KUALA LUMPUR, March 22 – For the first time ever, Asia’s 50 Best Restaurants has announced an extended list of restaurants for 51st to 100th. And three Malaysian restaurants – Dewakan, Gēn 根 and Nadodi – are on it.
Previously in 2019, Dewakan was ranked 46 in the Asia’s 50 Best Restaurants.
The F&B industry in Asia has taken a big hit from the pandemic and the extended list is to help support their recovery.
Asia’s 50 Best Restaurants Director of Content William Drew explained, “This year we have decided to publish the list of restaurants ranked from 51-100, created from the Asia’s 50 Best Restaurants voting process, in order to recognise a greater number of venues than ever before.”
Together with the unranked Essence of Asia collection that recognised street vendors, time honoured institutions and philanthropic businesses and more, they hope to create more diverse dining experiences for all.
The extended list includes a first-time entry for the Maldives where Aragu located in the Velaa resort is ranked number 96. Singapore’s Meta, which is this year’s recipient of the American Express One to Watch – clocks in at number 60.
Chef Supinya “Jay Fai” Junsuta who picked up the 2021 Icon award has her restaurant Raan Jay Fai listed at number 62.
Japan and Thailand scooped up a lion’s share of the listing with nine restaurants each, while Mainland China claimed eight entries. South Korea has four places on the list.
In Malaysia, Dewakan which champions locally sourced produce is ranked at number 66. Back in 2019, the restaurant run by Darren Teoh was Malaysia’s first restaurant to be in Asia’s 50 Best Restaurants.
After the accolade, Dewakan relocated to Skyviews, Naza Tower at Platinum Park, where your dining experience includes a breathtaking view of the Petronas Twin Towers.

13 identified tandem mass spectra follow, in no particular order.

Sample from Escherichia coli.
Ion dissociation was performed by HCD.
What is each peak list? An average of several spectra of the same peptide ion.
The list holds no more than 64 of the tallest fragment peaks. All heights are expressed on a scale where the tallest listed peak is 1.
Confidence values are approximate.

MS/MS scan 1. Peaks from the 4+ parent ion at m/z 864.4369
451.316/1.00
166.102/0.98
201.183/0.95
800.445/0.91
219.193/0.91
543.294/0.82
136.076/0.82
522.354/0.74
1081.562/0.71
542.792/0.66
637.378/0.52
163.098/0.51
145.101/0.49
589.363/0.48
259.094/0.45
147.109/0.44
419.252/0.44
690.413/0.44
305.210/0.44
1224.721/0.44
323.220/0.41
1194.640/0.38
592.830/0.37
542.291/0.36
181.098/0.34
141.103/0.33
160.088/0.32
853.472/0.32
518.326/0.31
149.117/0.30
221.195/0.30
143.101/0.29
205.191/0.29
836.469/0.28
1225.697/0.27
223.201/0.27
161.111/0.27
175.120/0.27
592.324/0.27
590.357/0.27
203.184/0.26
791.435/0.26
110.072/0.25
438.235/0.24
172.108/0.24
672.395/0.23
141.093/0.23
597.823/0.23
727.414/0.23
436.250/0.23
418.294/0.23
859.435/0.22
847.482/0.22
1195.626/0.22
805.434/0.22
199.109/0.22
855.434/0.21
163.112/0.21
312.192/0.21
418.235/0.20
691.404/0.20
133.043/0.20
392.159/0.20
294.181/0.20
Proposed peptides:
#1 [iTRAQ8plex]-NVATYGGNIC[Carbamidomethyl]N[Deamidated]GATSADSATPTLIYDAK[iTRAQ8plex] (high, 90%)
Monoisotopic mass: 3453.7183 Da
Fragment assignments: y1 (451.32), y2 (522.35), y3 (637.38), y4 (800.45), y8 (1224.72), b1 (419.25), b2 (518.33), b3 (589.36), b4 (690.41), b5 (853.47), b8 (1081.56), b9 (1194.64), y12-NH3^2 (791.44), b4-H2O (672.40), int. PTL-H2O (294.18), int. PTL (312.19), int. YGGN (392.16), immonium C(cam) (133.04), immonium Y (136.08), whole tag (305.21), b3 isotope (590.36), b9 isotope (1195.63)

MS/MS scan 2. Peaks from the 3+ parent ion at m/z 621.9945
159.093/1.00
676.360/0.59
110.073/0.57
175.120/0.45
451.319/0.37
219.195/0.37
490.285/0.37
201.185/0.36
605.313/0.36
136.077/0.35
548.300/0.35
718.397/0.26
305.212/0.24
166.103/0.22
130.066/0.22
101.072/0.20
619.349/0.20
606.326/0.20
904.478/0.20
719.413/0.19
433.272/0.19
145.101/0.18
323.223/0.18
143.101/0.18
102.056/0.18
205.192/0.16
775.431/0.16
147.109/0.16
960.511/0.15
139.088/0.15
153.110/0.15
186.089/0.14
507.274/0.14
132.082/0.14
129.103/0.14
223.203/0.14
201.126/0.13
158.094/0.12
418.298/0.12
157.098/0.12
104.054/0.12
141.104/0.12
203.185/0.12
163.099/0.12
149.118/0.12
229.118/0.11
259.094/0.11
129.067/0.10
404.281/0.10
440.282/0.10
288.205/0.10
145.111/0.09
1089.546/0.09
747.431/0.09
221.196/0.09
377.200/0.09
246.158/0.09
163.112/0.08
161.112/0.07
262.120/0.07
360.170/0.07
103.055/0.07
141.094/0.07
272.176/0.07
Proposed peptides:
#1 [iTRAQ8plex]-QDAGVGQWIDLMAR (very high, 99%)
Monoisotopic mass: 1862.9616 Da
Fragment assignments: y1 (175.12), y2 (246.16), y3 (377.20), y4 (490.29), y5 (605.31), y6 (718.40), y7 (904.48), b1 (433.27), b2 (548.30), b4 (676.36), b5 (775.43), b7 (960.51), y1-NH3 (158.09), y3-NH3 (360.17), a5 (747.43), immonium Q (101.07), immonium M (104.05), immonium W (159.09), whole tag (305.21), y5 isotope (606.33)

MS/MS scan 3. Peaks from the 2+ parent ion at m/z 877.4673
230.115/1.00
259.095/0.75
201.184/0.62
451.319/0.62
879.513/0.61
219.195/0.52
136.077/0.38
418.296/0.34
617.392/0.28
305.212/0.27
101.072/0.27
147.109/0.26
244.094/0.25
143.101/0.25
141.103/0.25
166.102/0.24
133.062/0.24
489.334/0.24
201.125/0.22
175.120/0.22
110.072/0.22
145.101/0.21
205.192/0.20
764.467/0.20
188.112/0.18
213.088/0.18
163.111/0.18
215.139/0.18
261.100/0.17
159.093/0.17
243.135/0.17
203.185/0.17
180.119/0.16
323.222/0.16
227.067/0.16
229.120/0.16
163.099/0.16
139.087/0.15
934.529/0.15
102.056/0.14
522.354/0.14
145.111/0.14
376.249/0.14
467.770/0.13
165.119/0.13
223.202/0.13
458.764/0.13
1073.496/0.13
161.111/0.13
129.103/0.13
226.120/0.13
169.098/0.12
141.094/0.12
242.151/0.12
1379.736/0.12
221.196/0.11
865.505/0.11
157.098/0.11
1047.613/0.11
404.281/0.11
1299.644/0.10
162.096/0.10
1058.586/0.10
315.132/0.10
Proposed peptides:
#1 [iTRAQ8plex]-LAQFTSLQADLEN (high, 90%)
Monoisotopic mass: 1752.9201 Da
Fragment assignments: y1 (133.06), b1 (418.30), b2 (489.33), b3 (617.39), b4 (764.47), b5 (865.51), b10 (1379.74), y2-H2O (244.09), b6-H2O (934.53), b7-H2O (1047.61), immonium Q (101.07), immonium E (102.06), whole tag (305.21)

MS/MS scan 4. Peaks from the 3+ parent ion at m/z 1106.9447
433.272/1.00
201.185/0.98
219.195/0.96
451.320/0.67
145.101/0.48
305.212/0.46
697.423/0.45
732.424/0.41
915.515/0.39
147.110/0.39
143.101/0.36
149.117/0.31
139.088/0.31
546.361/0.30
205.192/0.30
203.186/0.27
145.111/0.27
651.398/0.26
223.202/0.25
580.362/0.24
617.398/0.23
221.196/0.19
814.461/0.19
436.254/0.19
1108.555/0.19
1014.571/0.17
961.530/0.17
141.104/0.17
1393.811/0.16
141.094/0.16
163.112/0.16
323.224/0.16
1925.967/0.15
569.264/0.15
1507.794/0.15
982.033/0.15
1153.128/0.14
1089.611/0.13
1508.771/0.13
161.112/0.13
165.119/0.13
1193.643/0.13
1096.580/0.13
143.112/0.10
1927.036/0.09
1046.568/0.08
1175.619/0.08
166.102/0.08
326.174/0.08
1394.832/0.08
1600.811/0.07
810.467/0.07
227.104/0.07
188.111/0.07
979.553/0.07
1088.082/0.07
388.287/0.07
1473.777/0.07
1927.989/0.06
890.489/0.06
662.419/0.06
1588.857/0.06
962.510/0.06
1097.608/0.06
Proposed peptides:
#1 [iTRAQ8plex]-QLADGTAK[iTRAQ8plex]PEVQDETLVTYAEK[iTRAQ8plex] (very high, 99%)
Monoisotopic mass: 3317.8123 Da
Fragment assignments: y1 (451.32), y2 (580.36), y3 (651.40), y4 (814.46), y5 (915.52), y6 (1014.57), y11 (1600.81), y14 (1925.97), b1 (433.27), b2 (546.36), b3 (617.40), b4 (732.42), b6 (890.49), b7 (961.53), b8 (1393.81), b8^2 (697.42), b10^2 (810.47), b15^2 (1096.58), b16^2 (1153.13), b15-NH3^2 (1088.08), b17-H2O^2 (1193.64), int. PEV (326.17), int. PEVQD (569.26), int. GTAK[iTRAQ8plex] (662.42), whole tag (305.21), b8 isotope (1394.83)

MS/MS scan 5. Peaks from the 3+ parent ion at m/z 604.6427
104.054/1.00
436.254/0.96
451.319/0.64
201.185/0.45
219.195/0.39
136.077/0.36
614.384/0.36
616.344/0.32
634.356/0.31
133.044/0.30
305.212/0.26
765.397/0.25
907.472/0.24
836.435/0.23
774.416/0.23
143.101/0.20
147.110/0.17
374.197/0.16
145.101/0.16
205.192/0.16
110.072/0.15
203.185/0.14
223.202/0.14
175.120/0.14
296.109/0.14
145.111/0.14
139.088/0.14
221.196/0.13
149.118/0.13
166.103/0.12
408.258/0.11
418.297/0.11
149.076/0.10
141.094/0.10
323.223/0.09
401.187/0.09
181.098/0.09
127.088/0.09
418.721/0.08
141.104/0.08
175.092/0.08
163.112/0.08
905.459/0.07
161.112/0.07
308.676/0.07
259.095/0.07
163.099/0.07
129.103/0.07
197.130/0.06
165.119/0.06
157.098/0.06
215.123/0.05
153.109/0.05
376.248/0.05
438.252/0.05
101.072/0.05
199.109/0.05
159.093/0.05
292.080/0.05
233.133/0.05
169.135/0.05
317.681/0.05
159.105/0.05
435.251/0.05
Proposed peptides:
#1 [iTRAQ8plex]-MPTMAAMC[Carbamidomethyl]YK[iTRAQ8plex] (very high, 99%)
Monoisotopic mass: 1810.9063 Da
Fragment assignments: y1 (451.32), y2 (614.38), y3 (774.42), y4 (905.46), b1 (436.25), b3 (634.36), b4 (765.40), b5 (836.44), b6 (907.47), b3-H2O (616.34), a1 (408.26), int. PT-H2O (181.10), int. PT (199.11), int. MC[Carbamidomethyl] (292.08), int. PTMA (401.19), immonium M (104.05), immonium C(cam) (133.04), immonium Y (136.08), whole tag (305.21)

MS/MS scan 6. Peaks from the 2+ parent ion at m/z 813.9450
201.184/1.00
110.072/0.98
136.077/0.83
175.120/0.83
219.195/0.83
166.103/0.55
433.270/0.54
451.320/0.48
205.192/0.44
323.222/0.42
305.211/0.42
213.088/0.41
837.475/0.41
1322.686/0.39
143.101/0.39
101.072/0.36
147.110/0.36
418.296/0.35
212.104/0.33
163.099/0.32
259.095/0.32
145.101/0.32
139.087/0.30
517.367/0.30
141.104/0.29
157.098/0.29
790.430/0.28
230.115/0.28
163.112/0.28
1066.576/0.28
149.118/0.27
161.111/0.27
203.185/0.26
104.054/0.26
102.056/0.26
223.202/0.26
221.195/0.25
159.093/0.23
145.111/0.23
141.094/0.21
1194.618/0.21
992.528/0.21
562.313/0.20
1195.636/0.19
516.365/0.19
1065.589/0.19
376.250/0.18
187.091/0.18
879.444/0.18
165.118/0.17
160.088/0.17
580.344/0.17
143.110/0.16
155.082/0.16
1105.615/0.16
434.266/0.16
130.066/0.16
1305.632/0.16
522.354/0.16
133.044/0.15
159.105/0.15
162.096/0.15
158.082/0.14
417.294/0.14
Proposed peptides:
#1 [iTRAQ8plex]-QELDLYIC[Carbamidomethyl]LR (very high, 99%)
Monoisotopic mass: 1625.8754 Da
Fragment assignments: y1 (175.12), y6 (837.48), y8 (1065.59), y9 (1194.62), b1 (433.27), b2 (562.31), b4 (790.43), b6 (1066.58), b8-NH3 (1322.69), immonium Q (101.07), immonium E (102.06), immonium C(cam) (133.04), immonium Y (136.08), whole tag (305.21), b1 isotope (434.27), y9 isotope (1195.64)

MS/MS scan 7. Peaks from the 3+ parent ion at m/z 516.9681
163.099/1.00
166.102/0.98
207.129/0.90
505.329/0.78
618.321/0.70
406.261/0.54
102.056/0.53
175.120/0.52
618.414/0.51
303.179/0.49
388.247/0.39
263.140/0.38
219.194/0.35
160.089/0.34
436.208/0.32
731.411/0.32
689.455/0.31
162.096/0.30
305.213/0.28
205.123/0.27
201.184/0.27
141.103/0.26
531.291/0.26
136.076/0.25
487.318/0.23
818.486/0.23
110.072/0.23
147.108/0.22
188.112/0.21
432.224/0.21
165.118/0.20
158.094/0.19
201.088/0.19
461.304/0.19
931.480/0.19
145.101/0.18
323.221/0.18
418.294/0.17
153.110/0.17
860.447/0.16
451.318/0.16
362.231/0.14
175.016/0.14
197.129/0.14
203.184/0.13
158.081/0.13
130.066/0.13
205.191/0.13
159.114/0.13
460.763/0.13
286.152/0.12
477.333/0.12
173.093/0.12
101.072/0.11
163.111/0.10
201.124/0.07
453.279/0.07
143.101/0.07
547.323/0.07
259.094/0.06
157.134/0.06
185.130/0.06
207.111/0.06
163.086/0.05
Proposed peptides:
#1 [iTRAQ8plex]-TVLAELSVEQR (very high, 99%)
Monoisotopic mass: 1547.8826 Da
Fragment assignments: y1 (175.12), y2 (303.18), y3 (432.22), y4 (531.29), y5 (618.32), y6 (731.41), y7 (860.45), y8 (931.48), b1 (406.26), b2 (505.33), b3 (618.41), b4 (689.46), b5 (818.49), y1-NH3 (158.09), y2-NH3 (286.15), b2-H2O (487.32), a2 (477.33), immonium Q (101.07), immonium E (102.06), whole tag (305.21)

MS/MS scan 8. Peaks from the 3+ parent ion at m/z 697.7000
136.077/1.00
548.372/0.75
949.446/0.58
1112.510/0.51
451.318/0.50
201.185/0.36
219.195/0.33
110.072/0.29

Their current tasting menu showcases the best of local produce interpreted as exquisite dishes. Standouts from that menu include a cloud-like serabai made with Job’s Tears (rather than the traditional overnight rice) layered with briny oyster emulsion and fish serunding.
Even porridge is reinterpreted into much more than just an invalid’s meal when it is cooked with beras keladi and has smoked eel jelly, goat’s milk and water chestnuts.
Penang is proving to be more than just a hawker paradise with Gēn 根 (which means ground roots in Chinese) being ranked Number 92.
Spearheaded by Johnson Wong, their focus is on recreating their food memories using local produce in completely different ways.
Wong had studied at Le Cordon Bleu and worked at Rockpool in Sydney and Joel Robuchon in Macau. The Johorean has also staged at Noma in Copenhagen.
What’s unique about Wong’s approach is his team is built with people from all over Malaysia. He believes this generates a rich pool of ideas as everyone has different palates and different ideas towards ingredients.
Freedom is also given to members of the team to create various dishes that will be voted to be included in the menu.
In a previous interview with Malay Mail, Wong said, “There is no reference or cookbook to follow for this type of restaurant so it is important for idea-sharing from the team and information from those selling the produce, to create new dishes.”
Listed as number 99, Nadodi has made a mark in Kuala Lumpur for elevating humble South Indian food into a more delicate, fine dining experience.
The team headed by S. Kartik Kumar, reinterprets age-old recipes using contemporary techniques to give diners a memorable experience. One of their iconic dishes is the Monsoon Ritual where the humble rasam is given the royal treatment with the use of three different tomatoes brewed in a siphon to create a spiced nectar that leaves a lasting memory of its taste and presentation.
Their unique cocktail pairings also gives you a 360 degree immersion into the whole culture.
On March 25, you can catch Asia’s 50 Best Restaurants awards ceremony online from 4.30pm.